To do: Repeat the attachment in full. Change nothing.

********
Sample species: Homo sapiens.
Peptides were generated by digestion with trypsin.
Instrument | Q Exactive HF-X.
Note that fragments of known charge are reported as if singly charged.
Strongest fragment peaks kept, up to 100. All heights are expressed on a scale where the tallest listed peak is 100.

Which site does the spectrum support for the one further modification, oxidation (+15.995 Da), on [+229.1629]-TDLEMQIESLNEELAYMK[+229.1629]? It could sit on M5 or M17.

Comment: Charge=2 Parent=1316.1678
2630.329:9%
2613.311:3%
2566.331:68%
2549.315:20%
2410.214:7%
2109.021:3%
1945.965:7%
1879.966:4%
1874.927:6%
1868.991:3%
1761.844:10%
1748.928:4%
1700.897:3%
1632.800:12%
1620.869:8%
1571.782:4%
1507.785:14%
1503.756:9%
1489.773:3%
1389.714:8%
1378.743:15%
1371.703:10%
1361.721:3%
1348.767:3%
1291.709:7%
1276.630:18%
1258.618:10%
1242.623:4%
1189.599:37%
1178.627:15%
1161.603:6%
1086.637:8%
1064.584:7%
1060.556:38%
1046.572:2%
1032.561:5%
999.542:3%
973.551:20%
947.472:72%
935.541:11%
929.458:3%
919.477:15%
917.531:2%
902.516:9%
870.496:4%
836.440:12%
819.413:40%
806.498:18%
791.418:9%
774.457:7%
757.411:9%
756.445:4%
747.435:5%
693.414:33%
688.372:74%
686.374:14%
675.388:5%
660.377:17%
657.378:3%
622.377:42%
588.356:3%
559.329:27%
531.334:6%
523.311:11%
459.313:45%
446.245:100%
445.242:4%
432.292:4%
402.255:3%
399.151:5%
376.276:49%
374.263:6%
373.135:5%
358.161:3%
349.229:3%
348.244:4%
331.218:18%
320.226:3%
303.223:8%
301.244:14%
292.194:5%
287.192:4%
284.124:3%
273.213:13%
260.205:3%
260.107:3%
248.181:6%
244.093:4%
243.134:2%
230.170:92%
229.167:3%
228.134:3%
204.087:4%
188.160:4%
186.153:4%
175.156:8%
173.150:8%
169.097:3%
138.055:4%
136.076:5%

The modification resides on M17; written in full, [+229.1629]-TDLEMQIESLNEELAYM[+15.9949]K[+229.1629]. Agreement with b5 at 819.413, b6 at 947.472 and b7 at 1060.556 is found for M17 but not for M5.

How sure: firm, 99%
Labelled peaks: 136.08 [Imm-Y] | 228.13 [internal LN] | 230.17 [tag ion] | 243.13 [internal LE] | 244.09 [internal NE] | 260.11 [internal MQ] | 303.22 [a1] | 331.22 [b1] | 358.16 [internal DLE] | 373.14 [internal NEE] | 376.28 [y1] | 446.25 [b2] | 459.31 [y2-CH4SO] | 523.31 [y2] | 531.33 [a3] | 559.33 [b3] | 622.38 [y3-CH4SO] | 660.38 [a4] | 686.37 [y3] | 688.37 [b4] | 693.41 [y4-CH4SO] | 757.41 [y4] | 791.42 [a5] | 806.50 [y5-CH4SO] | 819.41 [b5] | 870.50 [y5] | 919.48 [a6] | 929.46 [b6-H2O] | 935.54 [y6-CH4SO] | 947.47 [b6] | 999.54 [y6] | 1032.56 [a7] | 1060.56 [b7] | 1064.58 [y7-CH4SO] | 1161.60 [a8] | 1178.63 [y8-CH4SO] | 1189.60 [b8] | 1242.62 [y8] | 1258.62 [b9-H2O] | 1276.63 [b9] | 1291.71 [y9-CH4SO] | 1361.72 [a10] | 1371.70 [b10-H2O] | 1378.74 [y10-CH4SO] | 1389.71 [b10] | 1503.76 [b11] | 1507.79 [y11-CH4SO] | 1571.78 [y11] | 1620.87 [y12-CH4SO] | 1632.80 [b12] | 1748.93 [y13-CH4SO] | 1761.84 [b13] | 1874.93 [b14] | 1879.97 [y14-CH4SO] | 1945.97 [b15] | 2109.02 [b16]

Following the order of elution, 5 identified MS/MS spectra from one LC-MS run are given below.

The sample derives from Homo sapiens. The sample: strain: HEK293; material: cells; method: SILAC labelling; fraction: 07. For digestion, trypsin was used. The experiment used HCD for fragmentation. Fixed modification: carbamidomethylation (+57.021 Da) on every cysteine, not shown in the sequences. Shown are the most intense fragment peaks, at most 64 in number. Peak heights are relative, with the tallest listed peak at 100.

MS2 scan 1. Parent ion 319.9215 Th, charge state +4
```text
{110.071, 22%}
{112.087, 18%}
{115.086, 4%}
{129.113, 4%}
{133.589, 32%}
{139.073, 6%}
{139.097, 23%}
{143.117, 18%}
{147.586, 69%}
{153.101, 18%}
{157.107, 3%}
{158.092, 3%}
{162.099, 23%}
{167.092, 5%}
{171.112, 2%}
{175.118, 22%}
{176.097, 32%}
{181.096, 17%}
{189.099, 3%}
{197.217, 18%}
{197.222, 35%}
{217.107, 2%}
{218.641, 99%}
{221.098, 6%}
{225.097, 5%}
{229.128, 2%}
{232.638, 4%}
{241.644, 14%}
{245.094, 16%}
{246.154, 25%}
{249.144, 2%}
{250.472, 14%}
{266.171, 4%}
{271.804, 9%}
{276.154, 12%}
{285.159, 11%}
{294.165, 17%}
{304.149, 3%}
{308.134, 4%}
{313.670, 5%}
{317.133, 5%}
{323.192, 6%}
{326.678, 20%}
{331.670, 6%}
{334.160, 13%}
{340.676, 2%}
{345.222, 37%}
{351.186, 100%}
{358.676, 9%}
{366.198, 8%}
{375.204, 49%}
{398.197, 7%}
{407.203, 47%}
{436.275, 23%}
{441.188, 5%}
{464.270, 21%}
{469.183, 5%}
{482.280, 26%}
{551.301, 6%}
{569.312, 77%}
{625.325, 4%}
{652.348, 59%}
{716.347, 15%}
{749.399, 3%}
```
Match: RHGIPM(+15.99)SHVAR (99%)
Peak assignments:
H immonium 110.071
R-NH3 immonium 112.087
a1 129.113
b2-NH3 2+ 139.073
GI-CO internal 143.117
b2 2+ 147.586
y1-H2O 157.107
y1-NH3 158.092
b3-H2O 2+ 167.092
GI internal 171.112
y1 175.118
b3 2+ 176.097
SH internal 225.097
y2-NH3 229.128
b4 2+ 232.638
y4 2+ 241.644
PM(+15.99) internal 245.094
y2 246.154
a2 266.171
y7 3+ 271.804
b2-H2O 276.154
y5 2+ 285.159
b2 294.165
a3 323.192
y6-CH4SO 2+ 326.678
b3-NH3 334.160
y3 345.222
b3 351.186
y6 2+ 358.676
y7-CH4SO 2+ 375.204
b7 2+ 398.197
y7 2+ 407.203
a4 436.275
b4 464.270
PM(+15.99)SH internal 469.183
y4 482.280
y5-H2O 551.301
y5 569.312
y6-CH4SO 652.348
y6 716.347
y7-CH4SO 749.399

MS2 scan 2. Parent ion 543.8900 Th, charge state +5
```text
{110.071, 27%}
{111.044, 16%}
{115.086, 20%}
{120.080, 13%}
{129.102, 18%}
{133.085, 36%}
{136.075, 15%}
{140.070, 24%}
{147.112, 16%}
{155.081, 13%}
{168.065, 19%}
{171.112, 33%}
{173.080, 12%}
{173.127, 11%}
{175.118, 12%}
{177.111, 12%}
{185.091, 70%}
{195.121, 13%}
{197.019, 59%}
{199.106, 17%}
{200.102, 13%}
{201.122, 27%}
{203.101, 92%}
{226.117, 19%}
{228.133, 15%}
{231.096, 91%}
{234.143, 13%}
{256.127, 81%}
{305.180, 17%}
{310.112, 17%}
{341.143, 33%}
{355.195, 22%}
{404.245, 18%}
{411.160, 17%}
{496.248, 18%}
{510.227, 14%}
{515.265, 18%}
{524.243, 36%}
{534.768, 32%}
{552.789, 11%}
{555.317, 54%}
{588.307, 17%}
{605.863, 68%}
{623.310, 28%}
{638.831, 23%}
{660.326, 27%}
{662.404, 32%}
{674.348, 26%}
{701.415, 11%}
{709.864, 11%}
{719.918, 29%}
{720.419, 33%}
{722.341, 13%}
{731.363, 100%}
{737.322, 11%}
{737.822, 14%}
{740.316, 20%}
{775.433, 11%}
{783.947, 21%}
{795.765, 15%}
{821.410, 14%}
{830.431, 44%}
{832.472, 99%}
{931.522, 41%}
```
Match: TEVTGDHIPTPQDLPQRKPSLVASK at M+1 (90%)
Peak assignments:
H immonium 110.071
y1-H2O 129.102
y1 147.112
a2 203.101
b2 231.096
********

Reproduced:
Sample species: Homo sapiens.
Peptides were generated by digestion with trypsin.
Instrument | Q Exactive HF-X.
Note that fragments of known charge are reported as if singly charged.
Strongest fragment peaks kept, up to 100. All heights are expressed on a scale where the tallest listed peak is 100.

Which site does the spectrum support for the one further modification, oxidation (+15.995 Da), on [+229.1629]-TDLEMQIESLNEELAYMK[+229.1629]? It could sit on M5 or M17.

Comment: Charge=2 Parent=1316.1678
2630.329:9%
2613.311:3%
2566.331:68%
2549.315:20%
2410.214:7%
2109.021:3%
1945.965:7%
1879.966:4%
1874.927:6%
1868.991:3%
1761.844:10%
1748.928:4%
1700.897:3%
1632.800:12%
1620.869:8%
1571.782:4%
1507.785:14%
1503.756:9%
1489.773:3%
1389.714:8%
1378.743:15%
1371.703:10%
1361.721:3%
1348.767:3%
1291.709:7%
1276.630:18%
1258.618:10%
1242.623:4%
1189.599:37%
1178.627:15%
1161.603:6%
1086.637:8%
1064.584:7%
1060.556:38%
1046.572:2%
1032.561:5%
999.542:3%
973.551:20%
947.472:72%
935.541:11%
929.458:3%
919.477:15%
917.531:2%
902.516:9%
870.496:4%
836.440:12%
819.413:40%
806.498:18%
791.418:9%
774.457:7%
757.411:9%
756.445:4%
747.435:5%
693.414:33%
688.372:74%
686.374:14%
675.388:5%
660.377:17%
657.378:3%
622.377:42%
588.356:3%
559.329:27%
531.334:6%
523.311:11%
459.313:45%
446.245:100%
445.242:4%
432.292:4%
402.255:3%
399.151:5%
376.276:49%
374.263:6%
373.135:5%
358.161:3%
349.229:3%
348.244:4%
331.218:18%
320.226:3%
303.223:8%
301.244:14%
292.194:5%
287.192:4%
284.124:3%
273.213:13%
260.205:3%
260.107:3%
248.181:6%
244.093:4%
243.134:2%
230.170:92%
229.167:3%
228.134:3%
204.087:4%
188.160:4%
186.153:4%
175.156:8%
173.150:8%
169.097:3%
138.055:4%
136.076:5%

The modification resides on M17; written in full, [+229.1629]-TDLEMQIESLNEELAYM[+15.9949]K[+229.1629]. Agreement with b5 at 819.413, b6 at 947.472 and b7 at 1060.556 is found for M17 but not for M5.

How sure: firm, 99%
Labelled peaks: 136.08 [Imm-Y] | 228.13 [internal LN] | 230.17 [tag ion] | 243.13 [internal LE] | 244.09 [internal NE] | 260.11 [internal MQ] | 303.22 [a1] | 331.22 [b1] | 358.16 [internal DLE] | 373.14 [internal NEE] | 376.28 [y1] | 446.25 [b2] | 459.31 [y2-CH4SO] | 523.31 [y2] | 531.33 [a3] | 559.33 [b3] | 622.38 [y3-CH4SO] | 660.38 [a4] | 686.37 [y3] | 688.37 [b4] | 693.41 [y4-CH4SO] | 757.41 [y4] | 791.42 [a5] | 806.50 [y5-CH4SO] | 819.41 [b5] | 870.50 [y5] | 919.48 [a6] | 929.46 [b6-H2O] | 935.54 [y6-CH4SO] | 947.47 [b6] | 999.54 [y6] | 1032.56 [a7] | 1060.56 [b7] | 1064.58 [y7-CH4SO] | 1161.60 [a8] | 1178.63 [y8-CH4SO] | 1189.60 [b8] | 1242.62 [y8] | 1258.62 [b9-H2O] | 1276.63 [b9] | 1291.71 [y9-CH4SO] | 1361.72 [a10] | 1371.70 [b10-H2O] | 1378.74 [y10-CH4SO] | 1389.71 [b10] | 1503.76 [b11] | 1507.79 [y11-CH4SO] | 1571.78 [y11] | 1620.87 [y12-CH4SO] | 1632.80 [b12] | 1748.93 [y13-CH4SO] | 1761.84 [b13] | 1874.93 [b14] | 1879.97 [y14-CH4SO] | 1945.97 [b15] | 2109.02 [b16]

Following the order of elution, 5 identified MS/MS spectra from one LC-MS run are given below.

The sample derives from Homo sapiens. The sample: strain: HEK293; material: cells; method: SILAC labelling; fraction: 07. For digestion, trypsin was used. The experiment used HCD for fragmentation. Fixed modification: carbamidomethylation (+57.021 Da) on every cysteine, not shown in the sequences. Shown are the most intense fragment peaks, at most 64 in number. Peak heights are relative, with the tallest listed peak at 100.

MS2 scan 1. Parent ion 319.9215 Th, charge state +4
```text
{110.071, 22%}
{112.087, 18%}
{115.086, 4%}
{129.113, 4%}
{133.589, 32%}
{139.073, 6%}
{139.097, 23%}
{143.117, 18%}
{147.586, 69%}
{153.101, 18%}
{157.107, 3%}
{158.092, 3%}
{162.099, 23%}
{167.092, 5%}
{171.112, 2%}
{175.118, 22%}
{176.097, 32%}
{181.096, 17%}
{189.099, 3%}
{197.217, 18%}
{197.222, 35%}
{217.107, 2%}
{218.641, 99%}
{221.098, 6%}
{225.097, 5%}
{229.128, 2%}
{232.638, 4%}
{241.644, 14%}
{245.094, 16%}
{246.154, 25%}
{249.144, 2%}
{250.472, 14%}
{266.171, 4%}
{271.804, 9%}
{276.154, 12%}
{285.159, 11%}
{294.165, 17%}
{304.149, 3%}
{308.134, 4%}
{313.670, 5%}
{317.133, 5%}
{323.192, 6%}
{326.678, 20%}
{331.670, 6%}
{334.160, 13%}
{340.676, 2%}
{345.222, 37%}
{351.186, 100%}
{358.676, 9%}
{366.198, 8%}
{375.204, 49%}
{398.197, 7%}
{407.203, 47%}
{436.275, 23%}
{441.188, 5%}
{464.270, 21%}
{469.183, 5%}
{482.280, 26%}
{551.301, 6%}
{569.312, 77%}
{625.325, 4%}
{652.348, 59%}
{716.347, 15%}
{749.399, 3%}
```
Match: RHGIPM(+15.99)SHVAR (99%)
Peak assignments:
H immonium 110.071
R-NH3 immonium 112.087
a1 129.113
b2-NH3 2+ 139.073
GI-CO internal 143.117
b2 2+ 147.586
y1-H2O 157.107
y1-NH3 158.092
b3-H2O 2+ 167.092
GI internal 171.112
y1 175.118
b3 2+ 176.097
SH internal 225.097
y2-NH3 229.128
b4 2+ 232.638
y4 2+ 241.644
PM(+15.99) internal 245.094
y2 246.154
a2 266.171
y7 3+ 271.804
b2-H2O 276.154
y5 2+ 285.159
b2 294.165
a3 323.192
y6-CH4SO 2+ 326.678
b3-NH3 334.160
y3 345.222
b3 351.186
y6 2+ 358.676
y7-CH4SO 2+ 375.204
b7 2+ 398.197
y7 2+ 407.203
a4 436.275
b4 464.270
PM(+15.99)SH internal 469.183
y4 482.280
y5-H2O 551.301
y5 569.312
y6-CH4SO 652.348
y6 716.347
y7-CH4SO 749.399

MS2 scan 2. Parent ion 543.8900 Th, charge state +5
```text
{110.071, 27%}
{111.044, 16%}
{115.086, 20%}
{120.080, 13%}
{129.102, 18%}
{133.085, 36%}
{136.075, 15%}
{140.070, 24%}
{147.112, 16%}
{155.081, 13%}
{168.065, 19%}
{171.112, 33%}
{173.080, 12%}
{173.127, 11%}
{175.118, 12%}
{177.111, 12%}
{185.091, 70%}
{195.121, 13%}
{197.019, 59%}
{199.106, 17%}
{200.102, 13%}
{201.122, 27%}
{203.101, 92%}
{226.117, 19%}
{228.133, 15%}
{231.096, 91%}
{234.143, 13%}
{256.127, 81%}
{305.180, 17%}
{310.112, 17%}
{341.143, 33%}
{355.195, 22%}
{404.245, 18%}
{411.160, 17%}
{496.248, 18%}
{510.227, 14%}
{515.265, 18%}
{524.243, 36%}
{534.768, 32%}
{552.789, 11%}
{555.317, 54%}
{588.307, 17%}
{605.863, 68%}
{623.310, 28%}
{638.831, 23%}
{660.326, 27%}
{662.404, 32%}
{674.348, 26%}
{701.415, 11%}
{709.864, 11%}
{719.918, 29%}
{720.419, 33%}
{722.341, 13%}
{731.363, 100%}
{737.322, 11%}
{737.822, 14%}
{740.316, 20%}
{775.433, 11%}
{783.947, 21%}
{795.765, 15%}
{821.410, 14%}
{830.431, 44%}
{832.472, 99%}
{931.522, 41%}
```
Match: TEVTGDHIPTPQDLPQRKPSLVASK at M+1 (90%)
Peak assignments:
H immonium 110.071
y1-H2O 129.102
y1 147.112
a2 203.101
b2 231.096